5. Algorithm Diversity
When the AES cipher was first adopted, it was decided to continue
encouraging the implementation of Triple-DES, in order to provide
algorithm diversity. But the passage of time has eroded the
viability of Triple-DES as an alternative to AES. As it is a 64-bit
block cipher, its security is inadequate at high data rates (see
Section 4.2). Its performance in software and Field-Programmable
Gate Arrays (FPGAs) is considerably worse than that of AES. Since it
would not be possible to use Triple-DES as an alternative to AES in
high data rate environments, or in environments where its performance
could not keep up the requirements, the rationale of retaining
Triple-DES to provide algorithm diversity is disappearing. (Of
course, this does not change the rationale of retaining Triple-DES in
IPsec implementations for backwards compatibility.)
Recent discussions in the IETF have started considering how to make
the selection of a different cipher that could provide algorithm
diversity in IPsec and other IETF standards. That work is expected
to take a long time and involve discussions among many participants
It is important to bear in mind that it is very unlikely that an
exploitable flaw will be found in AES (e.g., a flaw that required
less than a terabyte of known plaintext, when AES is used in a
conventional mode of operation). The only reason that algorithm
diversity deserves any consideration is because there would be large
problems if such a flaw were found.
Some of the wording herein was adapted from [RFC4835], the document
that this one obsoletes. That RFC itself borrows from earlier RFCs,
notably RFC 4305 and 4307. RFC 4835, RFC 4305, and RFC 4307 were
authored by Vishwas Manral, Donald Eastlake, and Jeffrey Schiller
Thanks are due to Wajdi Feghali, Brian Weis, Cheryl Madson, Dan
Harkins, Paul Wouters, Ran Atkinson, Scott Fluhrer, Tero Kivinen, and
Valery Smyslov for insightful feedback on this document.
7. Security Considerations
The security of a system that uses cryptography depends on both the
strength of the cryptographic algorithms chosen and the strength of
the keys used with those algorithms. The security also depends on
the engineering and administration of the protocol used by the system
to ensure that there are no non-cryptographic ways to bypass the
security of the overall system.
This document concerns itself with the selection of cryptographic
algorithms for the use of ESP and AH, specifically with the selection
of mandatory-to-implement algorithms. The algorithms identified in
this document as "MUST implement" or "SHOULD implement" are not known
to be broken at the current time, and cryptographic research to date
leads us to believe that they will likely remain secure into the
foreseeable future. However, this is not necessarily forever.
Therefore, we expect that revisions of that document will be issued
from time to time to reflect the current best practice in this area.
8.1. Normative References
[RFC2119] Bradner, S., "Key words for use in RFCs to Indicate
Requirement Levels", BCP 14, RFC 2119, March 1997.
[RFC4301] Kent, S. and K. Seo, "Security Architecture for the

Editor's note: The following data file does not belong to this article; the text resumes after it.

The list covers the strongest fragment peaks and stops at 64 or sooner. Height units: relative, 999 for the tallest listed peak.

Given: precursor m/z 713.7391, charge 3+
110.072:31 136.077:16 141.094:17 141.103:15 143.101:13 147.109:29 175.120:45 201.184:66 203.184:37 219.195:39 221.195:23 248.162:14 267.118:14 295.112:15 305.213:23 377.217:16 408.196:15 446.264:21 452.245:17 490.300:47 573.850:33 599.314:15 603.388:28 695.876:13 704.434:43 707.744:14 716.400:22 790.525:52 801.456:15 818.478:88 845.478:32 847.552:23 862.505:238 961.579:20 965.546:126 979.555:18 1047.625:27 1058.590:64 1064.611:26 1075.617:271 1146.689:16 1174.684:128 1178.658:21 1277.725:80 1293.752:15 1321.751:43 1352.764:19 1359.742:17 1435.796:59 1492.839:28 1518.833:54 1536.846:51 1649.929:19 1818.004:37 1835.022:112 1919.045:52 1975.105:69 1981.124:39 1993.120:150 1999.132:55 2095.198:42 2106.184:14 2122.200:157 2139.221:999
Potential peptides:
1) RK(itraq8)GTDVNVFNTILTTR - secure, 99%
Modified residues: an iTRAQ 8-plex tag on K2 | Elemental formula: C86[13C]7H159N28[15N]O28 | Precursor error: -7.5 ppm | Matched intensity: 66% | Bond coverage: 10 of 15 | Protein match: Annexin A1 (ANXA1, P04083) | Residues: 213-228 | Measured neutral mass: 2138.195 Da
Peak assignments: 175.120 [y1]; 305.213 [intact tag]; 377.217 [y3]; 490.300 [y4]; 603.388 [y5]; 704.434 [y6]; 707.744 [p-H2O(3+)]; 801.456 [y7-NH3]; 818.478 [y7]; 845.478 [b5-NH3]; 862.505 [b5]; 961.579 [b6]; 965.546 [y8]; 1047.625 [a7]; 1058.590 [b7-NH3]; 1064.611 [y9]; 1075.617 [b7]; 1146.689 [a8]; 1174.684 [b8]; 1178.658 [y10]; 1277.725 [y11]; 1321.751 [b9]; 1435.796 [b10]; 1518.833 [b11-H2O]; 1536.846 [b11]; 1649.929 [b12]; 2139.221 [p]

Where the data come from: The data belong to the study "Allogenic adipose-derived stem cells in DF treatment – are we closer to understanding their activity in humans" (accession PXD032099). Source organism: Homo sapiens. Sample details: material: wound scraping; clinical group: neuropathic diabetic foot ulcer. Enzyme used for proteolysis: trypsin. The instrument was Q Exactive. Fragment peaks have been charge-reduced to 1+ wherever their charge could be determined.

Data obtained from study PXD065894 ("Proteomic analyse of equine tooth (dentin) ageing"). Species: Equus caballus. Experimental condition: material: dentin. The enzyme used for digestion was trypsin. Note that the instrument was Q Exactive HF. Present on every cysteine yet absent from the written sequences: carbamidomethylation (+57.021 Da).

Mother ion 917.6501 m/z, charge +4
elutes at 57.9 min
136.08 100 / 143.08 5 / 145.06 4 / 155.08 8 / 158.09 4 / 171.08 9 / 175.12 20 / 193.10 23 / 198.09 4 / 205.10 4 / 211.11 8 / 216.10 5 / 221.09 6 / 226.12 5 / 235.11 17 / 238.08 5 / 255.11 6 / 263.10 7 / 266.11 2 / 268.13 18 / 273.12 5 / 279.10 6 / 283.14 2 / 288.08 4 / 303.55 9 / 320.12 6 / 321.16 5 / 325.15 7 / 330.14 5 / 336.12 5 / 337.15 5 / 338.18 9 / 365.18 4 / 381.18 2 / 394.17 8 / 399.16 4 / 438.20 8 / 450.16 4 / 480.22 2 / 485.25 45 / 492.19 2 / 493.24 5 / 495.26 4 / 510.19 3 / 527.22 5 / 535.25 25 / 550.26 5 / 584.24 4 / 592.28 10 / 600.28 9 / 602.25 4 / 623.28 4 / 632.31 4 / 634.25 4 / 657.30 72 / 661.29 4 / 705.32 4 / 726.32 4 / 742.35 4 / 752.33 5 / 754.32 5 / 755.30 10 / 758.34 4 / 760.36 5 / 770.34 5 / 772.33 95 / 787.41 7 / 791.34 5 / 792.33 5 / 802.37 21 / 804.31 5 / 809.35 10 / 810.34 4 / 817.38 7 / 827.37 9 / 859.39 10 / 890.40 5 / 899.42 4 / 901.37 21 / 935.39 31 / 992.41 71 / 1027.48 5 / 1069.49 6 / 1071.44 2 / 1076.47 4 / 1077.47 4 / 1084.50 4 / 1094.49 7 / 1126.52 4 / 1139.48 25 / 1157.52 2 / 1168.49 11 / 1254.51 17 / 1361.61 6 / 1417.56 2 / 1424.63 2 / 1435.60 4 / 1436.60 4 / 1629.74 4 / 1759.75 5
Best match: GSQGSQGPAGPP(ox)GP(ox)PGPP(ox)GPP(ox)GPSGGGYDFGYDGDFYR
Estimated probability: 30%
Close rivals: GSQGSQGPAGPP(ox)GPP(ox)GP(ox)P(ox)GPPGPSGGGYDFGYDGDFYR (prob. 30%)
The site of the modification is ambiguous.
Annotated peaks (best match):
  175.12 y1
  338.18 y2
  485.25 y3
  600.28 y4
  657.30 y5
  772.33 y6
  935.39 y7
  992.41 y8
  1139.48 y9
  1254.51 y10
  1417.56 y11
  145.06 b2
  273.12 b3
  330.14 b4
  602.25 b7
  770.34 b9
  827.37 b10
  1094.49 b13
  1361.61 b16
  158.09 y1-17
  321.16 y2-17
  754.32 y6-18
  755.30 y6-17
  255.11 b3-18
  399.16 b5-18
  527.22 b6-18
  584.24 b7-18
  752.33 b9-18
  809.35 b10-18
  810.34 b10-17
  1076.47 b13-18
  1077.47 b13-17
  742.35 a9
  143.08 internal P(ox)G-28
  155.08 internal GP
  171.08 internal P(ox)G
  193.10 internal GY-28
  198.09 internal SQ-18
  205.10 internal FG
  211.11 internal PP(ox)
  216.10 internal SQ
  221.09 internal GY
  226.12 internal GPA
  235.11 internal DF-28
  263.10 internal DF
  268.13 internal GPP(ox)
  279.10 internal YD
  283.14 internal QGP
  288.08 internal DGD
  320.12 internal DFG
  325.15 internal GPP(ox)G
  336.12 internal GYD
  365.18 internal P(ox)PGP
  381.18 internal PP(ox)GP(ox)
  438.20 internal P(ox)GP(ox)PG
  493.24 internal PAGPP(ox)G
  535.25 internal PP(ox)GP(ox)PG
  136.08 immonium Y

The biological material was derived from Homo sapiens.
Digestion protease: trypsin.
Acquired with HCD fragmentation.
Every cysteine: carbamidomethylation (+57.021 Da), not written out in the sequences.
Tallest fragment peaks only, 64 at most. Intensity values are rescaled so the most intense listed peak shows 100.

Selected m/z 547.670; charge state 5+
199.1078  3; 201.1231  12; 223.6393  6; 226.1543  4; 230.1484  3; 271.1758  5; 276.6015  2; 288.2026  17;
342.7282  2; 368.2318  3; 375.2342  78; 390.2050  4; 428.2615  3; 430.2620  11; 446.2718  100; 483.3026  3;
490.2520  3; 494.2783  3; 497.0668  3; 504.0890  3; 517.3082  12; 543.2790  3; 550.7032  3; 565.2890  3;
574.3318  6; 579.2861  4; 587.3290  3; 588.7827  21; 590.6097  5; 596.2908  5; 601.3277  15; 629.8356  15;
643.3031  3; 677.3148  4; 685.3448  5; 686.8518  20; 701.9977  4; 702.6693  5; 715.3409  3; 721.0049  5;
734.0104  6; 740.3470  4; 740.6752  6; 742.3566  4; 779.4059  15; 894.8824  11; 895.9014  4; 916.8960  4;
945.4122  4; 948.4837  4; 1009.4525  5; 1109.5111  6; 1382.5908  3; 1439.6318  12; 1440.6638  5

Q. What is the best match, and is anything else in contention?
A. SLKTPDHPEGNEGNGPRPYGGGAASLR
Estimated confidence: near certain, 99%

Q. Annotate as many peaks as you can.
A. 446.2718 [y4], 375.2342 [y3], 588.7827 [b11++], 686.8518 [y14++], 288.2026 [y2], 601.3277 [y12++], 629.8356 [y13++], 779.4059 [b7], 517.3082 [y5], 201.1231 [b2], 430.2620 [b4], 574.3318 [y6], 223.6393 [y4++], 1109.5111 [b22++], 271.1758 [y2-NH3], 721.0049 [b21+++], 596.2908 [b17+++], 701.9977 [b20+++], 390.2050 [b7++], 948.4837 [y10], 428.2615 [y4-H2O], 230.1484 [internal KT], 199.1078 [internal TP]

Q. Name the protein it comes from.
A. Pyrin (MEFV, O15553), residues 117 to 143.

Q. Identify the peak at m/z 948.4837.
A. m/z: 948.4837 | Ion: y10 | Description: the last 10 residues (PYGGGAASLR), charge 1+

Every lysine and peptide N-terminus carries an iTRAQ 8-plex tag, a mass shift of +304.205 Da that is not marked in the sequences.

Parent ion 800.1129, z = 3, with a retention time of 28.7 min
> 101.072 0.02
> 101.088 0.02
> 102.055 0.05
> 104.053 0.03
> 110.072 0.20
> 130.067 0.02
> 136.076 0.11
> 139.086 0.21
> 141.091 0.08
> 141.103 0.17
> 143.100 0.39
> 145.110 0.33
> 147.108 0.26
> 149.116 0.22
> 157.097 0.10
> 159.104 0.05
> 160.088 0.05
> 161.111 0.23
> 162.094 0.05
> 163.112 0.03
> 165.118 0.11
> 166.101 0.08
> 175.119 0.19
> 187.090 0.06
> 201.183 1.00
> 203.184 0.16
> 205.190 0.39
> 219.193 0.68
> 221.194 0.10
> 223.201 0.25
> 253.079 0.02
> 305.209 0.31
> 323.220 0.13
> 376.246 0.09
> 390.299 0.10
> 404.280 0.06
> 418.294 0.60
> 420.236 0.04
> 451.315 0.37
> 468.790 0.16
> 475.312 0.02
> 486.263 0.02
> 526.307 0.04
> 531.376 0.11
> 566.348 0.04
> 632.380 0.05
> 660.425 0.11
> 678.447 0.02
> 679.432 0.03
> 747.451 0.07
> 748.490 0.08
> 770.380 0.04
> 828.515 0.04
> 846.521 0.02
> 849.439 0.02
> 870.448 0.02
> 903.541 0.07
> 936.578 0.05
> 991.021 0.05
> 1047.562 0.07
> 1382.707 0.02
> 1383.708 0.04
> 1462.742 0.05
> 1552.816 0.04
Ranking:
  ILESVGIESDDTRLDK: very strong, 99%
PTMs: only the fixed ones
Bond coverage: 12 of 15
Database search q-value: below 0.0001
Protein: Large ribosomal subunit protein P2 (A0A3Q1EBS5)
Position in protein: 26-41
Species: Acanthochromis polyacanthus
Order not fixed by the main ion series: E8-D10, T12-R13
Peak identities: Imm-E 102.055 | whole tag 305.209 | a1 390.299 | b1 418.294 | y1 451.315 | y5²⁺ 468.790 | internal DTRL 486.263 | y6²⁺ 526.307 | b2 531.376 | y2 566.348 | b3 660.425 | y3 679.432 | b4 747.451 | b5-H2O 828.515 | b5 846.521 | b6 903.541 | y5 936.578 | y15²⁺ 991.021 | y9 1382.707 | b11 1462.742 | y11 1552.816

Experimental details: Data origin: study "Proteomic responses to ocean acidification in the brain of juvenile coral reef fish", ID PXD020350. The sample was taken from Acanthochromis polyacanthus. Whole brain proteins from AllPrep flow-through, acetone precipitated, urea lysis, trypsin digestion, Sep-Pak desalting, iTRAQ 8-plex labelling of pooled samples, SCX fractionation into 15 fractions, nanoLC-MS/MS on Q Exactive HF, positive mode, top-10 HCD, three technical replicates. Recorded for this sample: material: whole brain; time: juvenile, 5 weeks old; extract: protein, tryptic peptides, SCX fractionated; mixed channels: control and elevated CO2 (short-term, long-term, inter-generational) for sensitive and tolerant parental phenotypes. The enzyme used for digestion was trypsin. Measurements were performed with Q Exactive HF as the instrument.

Internet Protocol", RFC 4301, December 2005.
[RFC4302] Kent, S., "IP Authentication Header", RFC 4302, December
[RFC4303] Kent, S., "IP Encapsulating Security Payload (ESP)", RFC
4303, December 2005.
8.2. Informative References
[B96] Bellovin, S., "Problem areas for the IP security
protocols", Proceedings of the Sixth Usenix Unix Security
[DP07] Degabriele, J. and K. Paterson, "Attacking the IPsec
Standards in Encryption-only Configurations", IEEE
Symposium on Privacy and Security, 2007.
[H10] Hoban, A., "Using Intel AES New Instructions and PCLMULQDQ
to Significantly Improve IPSec Performance on Linux",
Intel White Paper, August 2010.
[KKGEGD] Kounavis, M., Kang, X., Grewal, K., Eszenyi, M., Gueron,
S., and D. Durham, "Encrypting the Internet", SIGCOMM,
[M13] McGrew, D., "Impossible plaintext cryptanalysis and
probable-plaintext collision attacks of 64-bit block
cipher modes", IACR ePrint, 2012.
[PD10] Paterson, K. and J. Degabriele, "On the (in)security of
IPsec in MAC-then-encrypt configurations", CCS '10, ACM
Conference on Computer and Communications Security, 2010.
[RFC2404] Madson, C. and R. Glenn, "The Use of HMAC-SHA-1-96 within
ESP and AH", RFC 2404, November 1998.
[RFC2405] Madson, C. and N. Doraswamy, "The ESP DES-CBC Cipher
Algorithm With Explicit IV", RFC 2405, November 1998.
[RFC2410] Glenn, R. and S. Kent, "The NULL Encryption Algorithm and
Its Use With IPsec", RFC 2410, November 1998.
[RFC2451] Pereira, R. and R. Adams, "The ESP CBC-Mode Cipher
Algorithms", RFC 2451, November 1998.
[RFC3566] Frankel, S. and H. Herbert, "The AES-XCBC-MAC-96 Algorithm
and Its Use With IPsec", RFC 3566, September 2003.
[RFC3602] Frankel, S., Glenn, R., and S. Kelly, "The AES-CBC Cipher
Algorithm and Its Use with IPsec", RFC 3602, September
[RFC3686] Housley, R., "Using Advanced Encryption Standard (AES)
Counter Mode With IPsec Encapsulating Security Payload
(ESP)", RFC 3686, January 2004.
[RFC4106] Viega, J. and D. McGrew, "The Use of Galois/Counter Mode
(GCM) in IPsec Encapsulating Security Payload (ESP)", RFC
4106, June 2005.
[RFC4309] Housley, R., "Using Advanced Encryption Standard (AES) CCM
Mode with IPsec Encapsulating Security Payload (ESP)", RFC
4309, December 2005.
[RFC4543] McGrew, D. and J. Viega, "The Use of Galois Message
Authentication Code (GMAC) in IPsec ESP and AH", RFC 4543,
[RFC4835] Manral, V., "Cryptographic Algorithm Implementation
Requirements for Encapsulating Security Payload (ESP) and
Authentication Header (AH)", RFC 4835, April 2007.
[RFC4949] Shirey, R., "Internet Security Glossary, Version 2", RFC
4949, August 2007.
[RFC5116] McGrew, D., "An Interface and Algorithms for Authenticated
Encryption", RFC 5116, January 2008.
[RFC6151] Turner, S. and L. Chen, "Updated Security Considerations
for the MD5 Message-Digest and the HMAC-MD5 Algorithms",
RFC 6151, March 2011.
[RFC6379] Law, L. and J. Solinas, "Suite B Cryptographic Suites for
IPsec", RFC 6379, October 2011.
[V02] Vaudenay, S., "Security Flaws Induced by CBC Padding -
Applications to SSL, IPSEC, WTLS ...", EUROCRYPT, 2002.